He is making a statement, and is fair game.

          • So are you saying that as a sports person, be it F1 or whatever arena they’re in, they should keep their religious beliefs private, so as not to have it ridiculed by anyone?

          • …open to comment. Whose to say Lewis is not the next David Ike waiting to happen 😉

            David Icke was once a top sports presenter for the BBC, then he resigned overnight, bought a purple robe and the rest is history….

          • So i see that my reply was removed. Clearly proved my point

          • And why would it, after all the only thing on here that’s not open to debate, is ethnicity.

          • …there you go again – its like you have tourette syndrome….. raising ethnicity again……

            I’ll answer your points and then…..

            …they were serious philosophical issues, which may or may not affect Lewis’ thinking.

            Is he a fatalist/determinist? Now that does open a whole line of questioning – and could explain something about his driving style – a la Senna….

            Why did he make such an ill advised comment with regard to Michael Schumacher? “everything happens for a reason”

            ….something we didn’t report back in March, because we were being sensitive to Michael’s family situation….

            Lewis has plenty to say about lots of stuff – and is fair game because of that….

            …we have covered Lewis religious beliefs before when he said he had been “praying for Sutil”, who according to some accounts Lewis had previously deserted as his friend in his hour of need – although they were supposed to be mates.

            I think Hamilton is an exceptional driver and box office – so long may he stay in F1..

            Now Fortis…………

            It is you who too often cries racism and are accusatory toward others, as I previously described creating a maelstrom from your own imagination….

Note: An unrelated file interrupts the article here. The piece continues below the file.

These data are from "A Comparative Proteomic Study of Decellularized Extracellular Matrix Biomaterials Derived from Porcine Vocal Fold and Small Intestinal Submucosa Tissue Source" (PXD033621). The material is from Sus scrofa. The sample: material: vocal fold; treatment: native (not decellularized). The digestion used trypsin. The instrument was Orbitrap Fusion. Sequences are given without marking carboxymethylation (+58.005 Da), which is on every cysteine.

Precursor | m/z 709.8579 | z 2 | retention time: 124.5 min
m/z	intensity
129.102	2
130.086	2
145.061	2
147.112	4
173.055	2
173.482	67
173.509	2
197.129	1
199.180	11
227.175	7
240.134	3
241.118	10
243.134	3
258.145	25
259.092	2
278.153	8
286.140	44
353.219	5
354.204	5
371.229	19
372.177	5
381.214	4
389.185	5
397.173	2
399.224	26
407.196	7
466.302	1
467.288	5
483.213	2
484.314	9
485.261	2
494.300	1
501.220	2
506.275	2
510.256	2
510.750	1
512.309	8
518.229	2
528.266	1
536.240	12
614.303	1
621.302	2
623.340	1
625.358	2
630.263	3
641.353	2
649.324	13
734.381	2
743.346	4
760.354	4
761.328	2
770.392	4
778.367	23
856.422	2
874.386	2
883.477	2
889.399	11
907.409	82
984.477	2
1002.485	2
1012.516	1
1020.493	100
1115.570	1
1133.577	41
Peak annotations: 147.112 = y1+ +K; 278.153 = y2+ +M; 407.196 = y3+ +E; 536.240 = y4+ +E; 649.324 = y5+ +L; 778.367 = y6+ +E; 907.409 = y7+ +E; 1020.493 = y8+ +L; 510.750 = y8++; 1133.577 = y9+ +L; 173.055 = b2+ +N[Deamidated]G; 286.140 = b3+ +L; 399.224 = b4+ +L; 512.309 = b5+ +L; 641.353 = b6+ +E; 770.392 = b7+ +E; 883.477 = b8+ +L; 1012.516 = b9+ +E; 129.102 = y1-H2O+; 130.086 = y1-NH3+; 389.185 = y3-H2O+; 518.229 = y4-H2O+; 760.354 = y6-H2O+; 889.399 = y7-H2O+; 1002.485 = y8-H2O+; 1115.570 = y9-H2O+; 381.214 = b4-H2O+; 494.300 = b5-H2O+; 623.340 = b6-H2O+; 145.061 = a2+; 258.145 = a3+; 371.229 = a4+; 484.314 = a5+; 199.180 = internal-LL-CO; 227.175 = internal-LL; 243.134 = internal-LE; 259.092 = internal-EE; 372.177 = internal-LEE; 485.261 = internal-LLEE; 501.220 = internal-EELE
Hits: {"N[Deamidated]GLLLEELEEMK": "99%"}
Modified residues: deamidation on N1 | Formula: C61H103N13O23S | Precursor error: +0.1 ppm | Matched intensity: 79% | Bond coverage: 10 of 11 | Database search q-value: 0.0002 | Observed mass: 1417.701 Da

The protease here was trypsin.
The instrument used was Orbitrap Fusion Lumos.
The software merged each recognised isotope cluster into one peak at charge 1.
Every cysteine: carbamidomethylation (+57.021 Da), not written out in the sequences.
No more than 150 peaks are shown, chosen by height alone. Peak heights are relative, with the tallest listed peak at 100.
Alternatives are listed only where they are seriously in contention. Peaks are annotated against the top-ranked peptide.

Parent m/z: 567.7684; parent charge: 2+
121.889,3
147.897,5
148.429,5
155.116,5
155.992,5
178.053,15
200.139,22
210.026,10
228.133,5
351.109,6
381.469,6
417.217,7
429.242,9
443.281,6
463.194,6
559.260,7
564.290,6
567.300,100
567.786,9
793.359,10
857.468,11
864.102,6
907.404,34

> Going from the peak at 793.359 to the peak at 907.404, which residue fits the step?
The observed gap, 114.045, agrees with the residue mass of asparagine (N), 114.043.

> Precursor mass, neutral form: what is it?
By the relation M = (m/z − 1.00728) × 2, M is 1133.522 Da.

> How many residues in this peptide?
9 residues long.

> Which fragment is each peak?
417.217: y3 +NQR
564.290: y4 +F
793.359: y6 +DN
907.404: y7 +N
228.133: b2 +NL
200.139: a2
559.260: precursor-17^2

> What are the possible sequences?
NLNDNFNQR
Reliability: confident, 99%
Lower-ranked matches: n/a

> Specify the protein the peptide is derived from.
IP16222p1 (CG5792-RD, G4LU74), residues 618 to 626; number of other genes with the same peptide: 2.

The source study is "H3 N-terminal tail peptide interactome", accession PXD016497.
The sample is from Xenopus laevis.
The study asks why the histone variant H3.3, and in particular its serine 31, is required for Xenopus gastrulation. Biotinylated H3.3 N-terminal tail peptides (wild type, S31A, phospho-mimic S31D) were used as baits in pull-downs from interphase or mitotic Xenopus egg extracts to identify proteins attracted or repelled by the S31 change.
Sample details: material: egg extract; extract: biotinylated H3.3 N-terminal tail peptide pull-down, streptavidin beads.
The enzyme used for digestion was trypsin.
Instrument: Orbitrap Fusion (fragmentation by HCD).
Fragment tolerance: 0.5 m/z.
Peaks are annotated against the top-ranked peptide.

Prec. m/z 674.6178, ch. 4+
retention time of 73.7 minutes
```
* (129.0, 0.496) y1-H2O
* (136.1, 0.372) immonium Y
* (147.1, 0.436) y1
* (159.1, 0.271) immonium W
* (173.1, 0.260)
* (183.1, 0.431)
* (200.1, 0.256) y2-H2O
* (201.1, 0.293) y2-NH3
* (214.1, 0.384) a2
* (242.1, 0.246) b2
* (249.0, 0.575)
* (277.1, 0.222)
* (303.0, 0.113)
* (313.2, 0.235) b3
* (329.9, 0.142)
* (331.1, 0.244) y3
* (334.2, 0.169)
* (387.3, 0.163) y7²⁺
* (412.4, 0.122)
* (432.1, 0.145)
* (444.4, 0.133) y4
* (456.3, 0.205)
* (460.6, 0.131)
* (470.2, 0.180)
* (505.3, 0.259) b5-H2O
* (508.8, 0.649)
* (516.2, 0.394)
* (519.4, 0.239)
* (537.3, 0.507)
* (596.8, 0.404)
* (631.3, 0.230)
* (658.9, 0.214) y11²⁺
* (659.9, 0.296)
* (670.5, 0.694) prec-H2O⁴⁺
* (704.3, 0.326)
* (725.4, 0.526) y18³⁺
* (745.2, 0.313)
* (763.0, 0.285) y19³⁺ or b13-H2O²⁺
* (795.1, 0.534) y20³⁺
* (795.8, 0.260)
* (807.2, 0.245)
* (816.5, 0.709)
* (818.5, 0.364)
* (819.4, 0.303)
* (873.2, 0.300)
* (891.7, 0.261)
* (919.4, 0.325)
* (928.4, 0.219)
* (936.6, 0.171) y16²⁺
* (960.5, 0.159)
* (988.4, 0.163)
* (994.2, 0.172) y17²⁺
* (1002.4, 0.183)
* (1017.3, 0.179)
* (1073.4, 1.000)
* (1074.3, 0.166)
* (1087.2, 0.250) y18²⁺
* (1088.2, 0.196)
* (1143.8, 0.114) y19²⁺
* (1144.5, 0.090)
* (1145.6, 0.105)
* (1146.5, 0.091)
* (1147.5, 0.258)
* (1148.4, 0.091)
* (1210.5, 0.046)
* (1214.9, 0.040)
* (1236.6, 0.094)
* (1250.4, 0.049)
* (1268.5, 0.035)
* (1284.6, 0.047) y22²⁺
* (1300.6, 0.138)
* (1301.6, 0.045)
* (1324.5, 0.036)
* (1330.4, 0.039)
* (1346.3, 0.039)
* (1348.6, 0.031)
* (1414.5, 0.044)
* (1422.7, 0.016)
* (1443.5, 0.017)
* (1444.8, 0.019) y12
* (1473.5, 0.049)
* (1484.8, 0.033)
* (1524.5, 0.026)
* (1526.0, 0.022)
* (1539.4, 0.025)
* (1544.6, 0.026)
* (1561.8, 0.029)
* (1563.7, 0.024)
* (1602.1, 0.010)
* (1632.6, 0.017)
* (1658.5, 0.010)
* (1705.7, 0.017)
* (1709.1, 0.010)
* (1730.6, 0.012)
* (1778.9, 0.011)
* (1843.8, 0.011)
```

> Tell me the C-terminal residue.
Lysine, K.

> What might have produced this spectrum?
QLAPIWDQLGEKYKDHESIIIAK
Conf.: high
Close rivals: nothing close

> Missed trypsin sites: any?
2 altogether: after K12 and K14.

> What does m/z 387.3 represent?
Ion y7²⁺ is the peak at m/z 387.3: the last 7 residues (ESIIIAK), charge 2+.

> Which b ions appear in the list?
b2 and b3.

and to stop this, your comments will go into a ‘pending moderation’ section – just to calm things down a little for a while….

            You’re like the naughty but loveable boy in the classroom, and we just need to reduce your contributions/interruptions to the lessons a tad, so everyone else can learn and contribute too…. 😉

    • … @McLaren78 Don’t tempt me…..

      Many questions arise because Lewis persists in purveying his religious beliefs from his platform …. and therefore we are free to comment.

      So why did ‘the Lord’ help Lewis on Sunday, but not save his car from being a raging inferno on Saturday…

      If Lewis fails to win the WDC, will the Lord have let him down, or will he have done something bad and require punishment from on high?

      I could go on for quite some time….

      Can of worms – better he kept quite unless he has a coherent philosophical world view

      • Very true. It’s arrogant beyond belief that God has a special plan for him but not the many millions who suffer everyday. I’m still a Hamilton fan but I cringe.

      • I agree. I’m afraid it is written no where that any deity will assist in attaining a GP podium. That podium was done simply by driving amazingly well and then destroying his teams prospect to win a race. It’s all very human really.

      • As I said, this is not a religious forum and will not engage to religious conversations further. If the sarcasm was towards Lewis, then that’s different to being sarcastic to a religion. But don’t forget that the guy wears his heart on his sleeve and he did what he felt right for his beliefs. I stop now as I want to keep it in all matters F1. It was just a kind request I made because it made me feel a little bit uncomfortable.

        • I think the throwaway comment in the original report was fairly obviously just that – you chose to bring up the word and debate around religion…..

          The barb was clearly more directed towards Martin Brundle

          “In his post race video blog, Nico Rosberg identifies the randomness of the safety car as costing him the win in the Hungarian GP (Though why he is levitating at 90 degrees to the horizontal is anyone’s guess).

          In the mean time Lewis was thanking ‘the Lord’ on the podium as Martin Brundle dodged asking the tough questions.. Brundle was inundated with queries from F1 writers and TV presenters alike on Twitter as to why he failed to ask Hamilton about his failure to obey team orders”.

      • Wow!!!!…. So now his personal religious beliefs is now open to scrutiny as well?

          • Thats not a protest on religious grounds, but rather that of humanity and the plight to stop the needless bombing of a small province, who has had their borders closed on all sides and have no where to go or means to fairly defend themselves against a vastly superior nation.